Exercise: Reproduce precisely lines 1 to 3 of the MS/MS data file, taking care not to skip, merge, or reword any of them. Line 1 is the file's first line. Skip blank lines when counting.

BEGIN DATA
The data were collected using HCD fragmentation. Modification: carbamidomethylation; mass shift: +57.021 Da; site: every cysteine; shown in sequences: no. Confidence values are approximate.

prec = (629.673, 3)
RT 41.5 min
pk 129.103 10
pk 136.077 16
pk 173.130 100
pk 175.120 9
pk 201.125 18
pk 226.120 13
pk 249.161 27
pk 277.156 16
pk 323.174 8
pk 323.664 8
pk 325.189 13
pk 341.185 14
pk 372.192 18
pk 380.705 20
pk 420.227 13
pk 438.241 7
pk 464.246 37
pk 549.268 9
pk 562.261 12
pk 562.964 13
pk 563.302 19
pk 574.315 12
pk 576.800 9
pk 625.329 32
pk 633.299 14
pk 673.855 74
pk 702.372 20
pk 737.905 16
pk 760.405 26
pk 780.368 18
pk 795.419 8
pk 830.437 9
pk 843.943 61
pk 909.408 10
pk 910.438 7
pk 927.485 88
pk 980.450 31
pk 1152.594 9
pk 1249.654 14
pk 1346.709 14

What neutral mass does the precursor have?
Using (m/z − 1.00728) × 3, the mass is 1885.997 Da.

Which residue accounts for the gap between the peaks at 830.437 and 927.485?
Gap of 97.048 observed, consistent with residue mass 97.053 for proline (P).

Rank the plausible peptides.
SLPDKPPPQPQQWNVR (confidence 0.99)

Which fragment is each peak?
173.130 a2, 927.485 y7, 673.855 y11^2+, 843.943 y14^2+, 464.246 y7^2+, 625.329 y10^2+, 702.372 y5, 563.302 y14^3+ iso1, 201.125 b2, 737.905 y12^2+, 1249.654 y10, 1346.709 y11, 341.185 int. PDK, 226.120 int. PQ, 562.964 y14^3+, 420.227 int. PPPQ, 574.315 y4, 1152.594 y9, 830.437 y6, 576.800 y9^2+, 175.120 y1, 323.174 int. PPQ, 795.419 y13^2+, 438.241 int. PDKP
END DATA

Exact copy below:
The data were collected using HCD fragmentation. Modification: carbamidomethylation; mass shift: +57.021 Da; site: every cysteine; shown in sequences: no. Confidence values are approximate.

prec = (629.673, 3)
RT 41.5 min